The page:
Archive for Sustainability

There once was India

Several millennia ago there was a land upon which a great civilisation rose.  The people that built this civilisation developed great skills in all fields of human endeavour and their fame for their craftsmanship spread far and wide across distant lands and high seas.  Tradesmen came from far and wide to seek these treasures and the land of India came to be equated with the highest ascends of human creativity…. then came the British, a nation of shopkeepers led by a queen that had trampled the last vestige of their cultural inheritance.  This led to a catastrophic collapse of our nation’s craftsmanship inheritance.

Today, with hindsight, we are able to better understand our loss.  As a result we are seeing a revival in preservation of this lost culture.  Museums have sprung up, educational programs have been set up in an attempt not to forget.  In small pockets of rural areas, preservation of these long lost skills have been sustained by passing them from one generation to the next.  Efforts have been made to encourage such pockets of knowledge by facilitating market access to these craftsmen.  However, a true revival of our age old crafts is only possible by nurturing the demand for these creations.  Sustainable demand can only be achieved if we are able to rediscover as a nation the utility and necessity of these products.  Crafted creations that end up as shelve decorations or piece of art will meet a slow death.  Rediscovering and encouraging their usage in our everyday life is the best way to ensure a golden future for the hands that have created them.

This is AKFD ‘s mission.  A design studio led by Ayush Kasliwal on a mission to rediscover, re-empower and reintegrate our lost craft-knowledge into our modern society.  In his own words…

I believe that design is in the relationship between an object and the people who interact with it. This is a very individual experience and the result is value.  For me, it is giving this `value’ to our customer, not only for what the product is, but for what it stands for- simplicity, honesty, and  … a sense of play.  Another aspect which is very important and dear to us is how things are made, who makes them, and do they do this out of choice, or circumstance.  India as a country has a long tradition of making, and it is upon us, the young design people to take this forward into the centuries to come.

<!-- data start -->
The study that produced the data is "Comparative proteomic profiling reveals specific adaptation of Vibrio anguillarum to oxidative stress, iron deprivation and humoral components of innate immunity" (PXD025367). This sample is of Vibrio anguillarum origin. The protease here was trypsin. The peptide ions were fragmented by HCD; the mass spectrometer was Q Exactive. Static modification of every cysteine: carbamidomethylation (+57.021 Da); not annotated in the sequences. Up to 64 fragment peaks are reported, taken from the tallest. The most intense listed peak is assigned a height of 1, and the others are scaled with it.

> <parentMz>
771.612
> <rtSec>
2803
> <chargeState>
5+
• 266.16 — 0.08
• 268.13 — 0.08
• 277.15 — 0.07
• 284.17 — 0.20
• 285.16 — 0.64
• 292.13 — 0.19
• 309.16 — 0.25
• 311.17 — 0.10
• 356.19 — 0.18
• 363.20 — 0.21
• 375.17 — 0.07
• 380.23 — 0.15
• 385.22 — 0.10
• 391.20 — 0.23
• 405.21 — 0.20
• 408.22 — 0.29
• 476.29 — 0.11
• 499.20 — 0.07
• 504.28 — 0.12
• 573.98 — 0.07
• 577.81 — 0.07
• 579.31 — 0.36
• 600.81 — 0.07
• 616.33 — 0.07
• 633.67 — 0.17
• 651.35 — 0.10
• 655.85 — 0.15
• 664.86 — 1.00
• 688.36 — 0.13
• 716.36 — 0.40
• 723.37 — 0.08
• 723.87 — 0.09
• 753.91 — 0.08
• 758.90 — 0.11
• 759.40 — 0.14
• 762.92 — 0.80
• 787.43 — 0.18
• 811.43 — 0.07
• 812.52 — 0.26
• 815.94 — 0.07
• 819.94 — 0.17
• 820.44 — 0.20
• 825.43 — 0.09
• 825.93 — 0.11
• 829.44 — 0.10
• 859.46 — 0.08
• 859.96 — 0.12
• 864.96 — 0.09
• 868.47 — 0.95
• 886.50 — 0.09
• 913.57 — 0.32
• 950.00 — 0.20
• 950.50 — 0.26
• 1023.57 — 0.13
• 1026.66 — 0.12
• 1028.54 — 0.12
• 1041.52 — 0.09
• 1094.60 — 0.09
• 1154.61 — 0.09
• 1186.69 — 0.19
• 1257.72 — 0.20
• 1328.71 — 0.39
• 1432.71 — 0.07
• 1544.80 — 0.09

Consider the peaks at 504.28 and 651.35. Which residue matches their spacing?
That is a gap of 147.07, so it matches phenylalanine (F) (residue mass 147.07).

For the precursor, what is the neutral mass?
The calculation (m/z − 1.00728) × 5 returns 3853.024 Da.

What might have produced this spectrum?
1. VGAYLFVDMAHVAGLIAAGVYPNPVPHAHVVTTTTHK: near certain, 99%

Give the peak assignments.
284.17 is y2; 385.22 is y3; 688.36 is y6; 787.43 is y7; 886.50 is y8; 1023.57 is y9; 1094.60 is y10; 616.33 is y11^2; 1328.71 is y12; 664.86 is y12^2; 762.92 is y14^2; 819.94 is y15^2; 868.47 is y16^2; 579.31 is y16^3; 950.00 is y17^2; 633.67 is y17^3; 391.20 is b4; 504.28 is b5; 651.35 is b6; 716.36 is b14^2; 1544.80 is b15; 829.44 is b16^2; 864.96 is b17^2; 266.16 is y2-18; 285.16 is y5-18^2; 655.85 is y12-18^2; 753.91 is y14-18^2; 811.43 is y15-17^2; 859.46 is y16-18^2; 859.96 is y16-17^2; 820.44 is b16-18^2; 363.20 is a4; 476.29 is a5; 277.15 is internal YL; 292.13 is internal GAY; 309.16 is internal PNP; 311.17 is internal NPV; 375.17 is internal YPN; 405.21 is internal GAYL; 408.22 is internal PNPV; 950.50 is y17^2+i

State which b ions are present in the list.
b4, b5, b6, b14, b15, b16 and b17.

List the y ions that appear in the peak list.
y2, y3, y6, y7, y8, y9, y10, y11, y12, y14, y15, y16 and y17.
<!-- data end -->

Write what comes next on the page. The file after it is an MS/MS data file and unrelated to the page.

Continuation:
Rohida wood jar

Collector’s delight. Rohida is a rare, dense grained wood.The Rohida tree is self propagating and cannot be planted. The wood is inherently hygienic and has been used by the Jain Monks over centuries as vessels for food.The section of this jar is amongst the thinnest in the world and has been impeccably finely crafted.This is a classic Lota shape in wood.










Iron Jewellery Hanger

The Gadia Lohar community of nomadic ironsmiths travel Rajasthan repairing and creating farm equipment, kitchen utensils. Here they are improvising on their horseshoe making skills to create iron trees for hanging jewellery and other ornaments. Available in black, silver plated, gold plated finishes

Goonda wood bowls

Made from the Goonda tree, these bowls are lacquered using food-safe lacquers. They stack into one another.






















Rohida wood lacquered coasters

The Rohida range is made from the wood of the Rohida tree (Tecomella Undulata) which is native and unique to Rajasthan. The wood, besides being a strong and stable hardwood is beneficial for health. It is a rare, dense grained wood. The craftsmen make extremely thin walled vessels with considerable accuracy and consistency, a skill , which few, if anywhere in the world possess. The section of these objects is amongst the thinnest in the world. This craft is dying a slow death as the wood is increasingly rare and at the same time there is declining patronage amongst the Jain community, who’s monks carry vessels made in this wood as alms bowls. Our effort at AKFD is to provide alternative marketing channels for the traditional products and at the same time develop more products that utilize the traditional skills.

 

Jia Brass candle holders

The ‘Jia’ Brass Band is Jaipur’s most popular wedding band. Candlesticks inspired by the band’s cymbals celebrate the exuberant activity of bringing wedding families together with music. Made from highly polished spun brass, a family of these elegant candlesticks will make a splash at any function!

Sparsh – The care your skin deserves…..